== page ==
Guanabara (state)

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State of Guanabara
State of the Fourth Brazilian Republic, and the Federative Republic of Brazil
1960–1975
Bandeira do estado da Guanabara (1960-1975).svg
Flag
Brasao do estado da Guanabara (1960-1975).svg
Coat of arms
Brazil Rio de Janeiro Rio de Janeiro location map.svg
The location of the State of Guanabara, within modern State of Rio de Janeiro
Capital Rio de Janeiro
Area 
 1975
1,356 km2 (524 sq mi)
Population 
 1975
4,858,000
History
Government
Governor  
 1960 (first)
José Sette Câmara Filho
 1971–1975 (last)
Chagas Freitas
History 
 Replacement of the Federal District of Brazil
1960
 Disestablished
1975
Contained within
  CountryFlag of Brazil (1960-1968).svg Fourth Brazilian Republic (1960–1964)
Flag of Brazil (1968-1992).svg Federative Republic of Brazil (1964–1975)
Preceded by
Succeeded by
Bandeira do Distrito Federal (Brasil) (1891-1960).gif Federal District of Brazil
Rio de Janeiro Bandeira do estado do Rio de Janeiro.svg

The State of Guanabara (Portuguese : Estado da Guanabara, IPA:  [ɡwɐnaˈbaɾɐ] ) was a state of Brazil from 1960 to 1975, which included the city of Rio de Janeiro. It was named after Guanabara Bay to the east of the state. [1] It was created from the territory of the old Federal District when the federal capital moved from Rio de Janeiro to Brasília and a new Federal District was erected around the new capital. In 1975 the State of Guanabara was merged with the surrounding State of Rio de Janeiro, within which its territory became the Municipality of Rio de Janeiro.

Contents

History

In 1834, the city of Rio de Janeiro was elevated to Imperial capital of the Empire of Brazil, and was included in the Neutral Municipality (Portuguese : Município Neutro). The surrounding Province of Rio de Janeiro (which did not include the city) had its capital city in Niterói. When Brazil became a republic in 1889, the city of Rio de Janeiro remained the national capital, and the territory of the Neutral Municipality became the Federal District (Portuguese : Distrito Federal), while the surrounding homonymous province became a state, still with Niterói as its capital.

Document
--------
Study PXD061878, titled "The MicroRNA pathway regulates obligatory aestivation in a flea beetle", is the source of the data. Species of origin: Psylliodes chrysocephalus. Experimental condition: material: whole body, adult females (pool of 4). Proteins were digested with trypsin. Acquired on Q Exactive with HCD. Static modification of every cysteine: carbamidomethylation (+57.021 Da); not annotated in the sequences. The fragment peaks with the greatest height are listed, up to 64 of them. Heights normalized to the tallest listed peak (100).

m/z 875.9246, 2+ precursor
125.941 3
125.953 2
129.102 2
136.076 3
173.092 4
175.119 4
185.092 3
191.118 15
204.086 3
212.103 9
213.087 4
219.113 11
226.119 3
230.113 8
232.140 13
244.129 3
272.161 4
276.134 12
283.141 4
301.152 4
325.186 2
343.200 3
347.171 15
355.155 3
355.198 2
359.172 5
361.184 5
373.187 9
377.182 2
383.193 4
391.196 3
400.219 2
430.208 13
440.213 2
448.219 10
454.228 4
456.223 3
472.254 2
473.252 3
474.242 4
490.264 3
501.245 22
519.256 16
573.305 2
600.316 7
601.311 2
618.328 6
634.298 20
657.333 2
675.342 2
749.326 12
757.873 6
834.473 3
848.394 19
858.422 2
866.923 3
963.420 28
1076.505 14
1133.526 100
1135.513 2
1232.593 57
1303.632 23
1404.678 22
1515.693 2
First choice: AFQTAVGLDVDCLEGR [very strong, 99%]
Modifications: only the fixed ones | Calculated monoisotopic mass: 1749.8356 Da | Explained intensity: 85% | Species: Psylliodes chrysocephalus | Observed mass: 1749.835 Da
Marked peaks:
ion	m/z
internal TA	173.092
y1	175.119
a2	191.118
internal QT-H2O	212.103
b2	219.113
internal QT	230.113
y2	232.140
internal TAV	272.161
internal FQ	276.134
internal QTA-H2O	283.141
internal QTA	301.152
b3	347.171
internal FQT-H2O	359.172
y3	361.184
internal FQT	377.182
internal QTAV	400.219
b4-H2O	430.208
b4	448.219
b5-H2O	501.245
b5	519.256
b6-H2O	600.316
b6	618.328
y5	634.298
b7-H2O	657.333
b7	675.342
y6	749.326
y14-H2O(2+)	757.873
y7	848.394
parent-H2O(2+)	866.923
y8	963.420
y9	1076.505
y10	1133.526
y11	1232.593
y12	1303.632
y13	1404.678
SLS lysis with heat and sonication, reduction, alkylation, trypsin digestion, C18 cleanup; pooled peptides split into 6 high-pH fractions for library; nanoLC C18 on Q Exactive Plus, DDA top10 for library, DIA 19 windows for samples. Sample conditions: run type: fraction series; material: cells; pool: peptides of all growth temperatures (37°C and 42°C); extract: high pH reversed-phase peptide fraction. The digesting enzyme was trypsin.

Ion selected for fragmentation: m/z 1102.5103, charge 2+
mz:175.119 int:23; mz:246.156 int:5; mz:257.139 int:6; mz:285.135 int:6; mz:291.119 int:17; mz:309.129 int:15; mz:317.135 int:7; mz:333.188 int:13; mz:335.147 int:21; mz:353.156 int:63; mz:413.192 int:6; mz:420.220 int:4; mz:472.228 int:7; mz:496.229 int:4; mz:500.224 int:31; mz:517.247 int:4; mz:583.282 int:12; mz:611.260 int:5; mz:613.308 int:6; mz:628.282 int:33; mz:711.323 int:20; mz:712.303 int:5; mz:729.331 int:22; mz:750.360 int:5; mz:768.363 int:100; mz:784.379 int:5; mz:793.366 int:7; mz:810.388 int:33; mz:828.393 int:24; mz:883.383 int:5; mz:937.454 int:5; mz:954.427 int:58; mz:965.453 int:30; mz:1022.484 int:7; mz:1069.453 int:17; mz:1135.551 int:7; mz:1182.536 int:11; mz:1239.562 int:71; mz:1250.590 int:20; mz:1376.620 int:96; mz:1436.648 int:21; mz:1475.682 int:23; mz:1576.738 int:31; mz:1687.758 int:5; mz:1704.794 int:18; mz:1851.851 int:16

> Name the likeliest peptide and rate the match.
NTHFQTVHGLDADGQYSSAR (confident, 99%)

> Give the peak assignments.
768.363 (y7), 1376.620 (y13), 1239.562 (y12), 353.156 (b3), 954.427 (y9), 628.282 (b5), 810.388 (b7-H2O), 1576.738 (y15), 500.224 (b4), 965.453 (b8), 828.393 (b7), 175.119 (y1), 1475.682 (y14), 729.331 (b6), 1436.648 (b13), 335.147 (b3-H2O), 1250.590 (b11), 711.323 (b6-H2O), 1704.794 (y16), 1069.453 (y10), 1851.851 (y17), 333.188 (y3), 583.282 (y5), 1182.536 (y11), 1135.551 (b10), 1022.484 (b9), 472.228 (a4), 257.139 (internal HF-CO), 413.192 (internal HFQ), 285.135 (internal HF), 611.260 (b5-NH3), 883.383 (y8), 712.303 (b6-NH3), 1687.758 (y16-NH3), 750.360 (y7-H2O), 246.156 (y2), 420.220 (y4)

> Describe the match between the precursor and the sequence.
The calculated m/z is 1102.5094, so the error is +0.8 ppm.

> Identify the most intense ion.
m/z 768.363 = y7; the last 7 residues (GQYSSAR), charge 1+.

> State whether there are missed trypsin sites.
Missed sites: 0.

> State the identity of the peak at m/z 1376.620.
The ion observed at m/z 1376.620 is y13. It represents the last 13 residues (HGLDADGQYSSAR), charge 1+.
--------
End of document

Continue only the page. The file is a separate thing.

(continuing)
In 1960 the Fourth Brazilian Republic moved the national capital to Brasília and a new Federal District was created for it. The old Federal District became a state, named Guanabara. [1]

Throughout its 15-year existence, Guanabara was a unique state in many ways. Comprising only one city (albeit a large one), Guanabara was the smallest Brazilian state by land. It also had the peculiarity of being the only Brazilian state that was not divided into municipalities. There was no mayor, municipal legislature or any other municipal government institution there, as the city of Rio de Janeiro was directly administered by the state government of Guanabara. On the other hand, that also meant that the Guanabara state government had some functions that were normally assigned to municipalities elsewhere, such as regulating urban zoning, inspecting the safety of buildings, or issuing licenses for commercial venues, for example.

All the characteristics disappeared in 1975, when the military dictatorship merged the state of Guanabara into the state of Rio de Janeiro. (Legally, the merger dissolved both Guanabara and Rio de Janeiro, creating a new state, also named Rio de Janeiro.) The capital of the reconstituted state of Rio de Janeiro was changed from Niterói back to the city of Rio de Janeiro, as had been the case until 1834.

Electoral history

In gubernatorial elections held on 3 October 1965, Francisco Negrão de Lima  [ pt ], a candidate supported by a coalition formed by PTB and PSD and a close associate of former President Juscelino Kubitschek, won the race to be the state's governor, garnering 52% of the votes cast. [2]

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References

  1. 1 2 Franco, Paulo (2014). Diversity – The Brazilian Essence: Knowing Brazil By the Culture of Their People. pp. 47–49. ISBN   9781483412559 . Retrieved 3 January 2018.
  2. Alves, Maria Helena Moreira (1985). State and Opposition in Military Brazil. The University of Texas Press. ISBN   9780292761391 . Retrieved 3 January 2018.